So, New Atheist friends, I want to say thank you. I know you intended to bring people like me crashing down in unbelief, and it almost happened, but that’s not how things ended up. You did manage to produce a committed evangelist, however…just not the kind of one you were hoping for.
God created human beings as worshipers. There is something within the human heart that responds to a sight of glory with adoration and praise. This is true of both religious and non-religious people. Worship, though a religious term, is simply being devoted to someone or something. It is showing reverence and honour towards something. It is making a sacrifice in order to protect or procure something. In other words, every person on the planet is a worshiper every moment of every day, because we all are devoted to someone or something that captivates our hearts. For us this becomes a functional god.
In his book Doctrine, Mark Driscoll puts it this way:
Worship is not merely an aspect of our being but the essence of our being as God’s image bearers. As a result, all of life is ceaseless worship. Practically, this means that while worship does include corporate church meetings, singing songs, and liturgical forms, it is not limited by these things, defined solely as these things, or expressed only in these things, because worship never stops. Rather, we are continually giving ourselves away or pouring ourselves out for a person, cause, experience, achievement, or status.
Whatever most dominates our affections is what we worship. And without the power of the Holy Spirit, no person ever worships God. In our sinful nature, we worship and serve created things rather than our Creator (Romans 1:25). We always choose someone or something other than God to be the object of our affections and the desire of our heart. We are all, therefore, idolators.
Idolatry is hard to spot sometimes because it comes in different forms. Some idolatry is obvious, and some idolatry is subtle. But we know from Scripture that idolatry is universal among human beings, and so we would be wise to take a closer look.
I would like to suggest three forms idolatry can take. Perhaps it may help us examine the idols in our lives that rob God of the glory he is due.
1. Pagan idolatry
When people think of idols, usually the first thing that comes to mind is some ancient or uncivilized tribe who are bowing down to an image carved out of stone or wood. This most certainly would fit the category of pagan idolatry. Pagan idolatry is the easiest to spot because it takes on the most obvious forms: some kind of ceremony or ritual that is performed to a deity that is not the God of the Bible.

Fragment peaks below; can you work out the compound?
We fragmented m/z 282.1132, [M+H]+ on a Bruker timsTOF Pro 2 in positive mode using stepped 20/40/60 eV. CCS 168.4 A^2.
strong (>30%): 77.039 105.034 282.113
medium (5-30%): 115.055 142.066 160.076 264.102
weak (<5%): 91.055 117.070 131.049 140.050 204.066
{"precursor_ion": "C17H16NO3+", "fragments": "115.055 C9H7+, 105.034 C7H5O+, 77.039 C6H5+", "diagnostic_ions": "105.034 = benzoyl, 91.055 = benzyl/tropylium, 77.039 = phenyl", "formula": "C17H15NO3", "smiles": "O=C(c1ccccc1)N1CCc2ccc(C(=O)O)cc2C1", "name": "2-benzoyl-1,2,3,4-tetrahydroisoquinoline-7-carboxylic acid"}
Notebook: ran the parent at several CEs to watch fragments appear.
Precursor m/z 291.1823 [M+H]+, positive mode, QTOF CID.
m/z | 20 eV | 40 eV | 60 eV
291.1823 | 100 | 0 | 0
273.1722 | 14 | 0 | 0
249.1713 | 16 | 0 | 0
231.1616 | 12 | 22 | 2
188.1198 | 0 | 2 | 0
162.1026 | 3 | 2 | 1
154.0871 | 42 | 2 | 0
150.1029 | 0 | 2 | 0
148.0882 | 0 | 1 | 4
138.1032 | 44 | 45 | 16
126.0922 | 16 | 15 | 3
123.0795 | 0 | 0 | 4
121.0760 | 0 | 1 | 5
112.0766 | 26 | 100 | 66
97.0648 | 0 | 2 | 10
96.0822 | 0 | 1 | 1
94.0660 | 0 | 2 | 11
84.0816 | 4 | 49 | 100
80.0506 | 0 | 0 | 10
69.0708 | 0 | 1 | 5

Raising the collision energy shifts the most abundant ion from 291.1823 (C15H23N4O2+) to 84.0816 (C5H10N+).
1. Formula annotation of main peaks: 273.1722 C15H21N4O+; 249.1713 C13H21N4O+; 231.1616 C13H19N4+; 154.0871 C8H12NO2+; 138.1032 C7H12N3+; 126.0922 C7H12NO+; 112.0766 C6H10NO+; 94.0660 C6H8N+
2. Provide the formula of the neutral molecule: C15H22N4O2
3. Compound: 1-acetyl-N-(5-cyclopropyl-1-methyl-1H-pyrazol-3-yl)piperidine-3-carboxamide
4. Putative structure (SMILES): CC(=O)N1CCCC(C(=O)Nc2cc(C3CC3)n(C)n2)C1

Pagan idolatry is characterized by practices that are explicitly spiritual in nature but do not involve God the Father, Jesus Christ, or the Holy Spirit. Rather, it may be for some other named or unnamed god. Things like yoga in its truest form, attempts to connect to nature, bowing down to idols, transcendental meditation, and the like, are examples of pagan idolatry. This would also include Hinduism, Buddhism, and forms of nature-driven spirituality. Other kinds of pagan idolatry might include the use of ouija boards, crystal balls, tarot cards, reading the stars, reike, and the like.
2. Secular idolatry
Unlike pagan idolatry, secular idolatry is harder to spot. This is because it is generally free of religious language or typically spiritual practices. But don’t be deceived, it is just as real and just as damaging! Secular idolatry is practiced even by those who don’t consider themselves to be religious in any way. It is the most common form of idolatry in our modern western world.
The gods of our culture include sex, money, power, physical appearance, family, romance, fame, leisure, celebrities, success, food, comfort, image, and the like. People, religious or otherwise, give themselves away to attain these things. They give themselves away in order to to get them and to keep them. They dominate their lives in a way that mirrors religious devotion.
It works something like this. Someone has a false idea of what heaven is, a false idea of what hell is, and they turn to a false god for deliverance. For instance, a teen girl might think the worst thing imaginable is to not be the object of a boys affection. For her, this is hell. On the flip side, the best thing she can imagine is for a cute boy to be totally enthralled with her. This seems to her like heaven. Therefore, in order for her to get out of her functional hell and into her functional heaven, she needs a god to save her: a boy who likes her. Though almost no teen girl would say her boyfriend is a god to her, she often will act like it. He is her first thought in the morning and her last thought before sleep. He is the one who is trusted to take away her loneliness and bring meaning to her daily life. He is the source of her happiness and self-worth. And she is willing to do anything to please him and stay on his good side.
In other words, the boyfriend is her god. She is practicing secular idolatry.
Everyone in North America struggles with secular idols. We all have hearts that turn away from God and to other things to solve our problems and meet our needs that only God can really do.
3. Religious idolatry
The third form of idolatry is religious idolatry. Religious idolatry seems like worship on the outside but is not the real thing at all. Churches are full of religious idolatry because there are always people who go through the motions of religious practices without ever engaging them with their heart.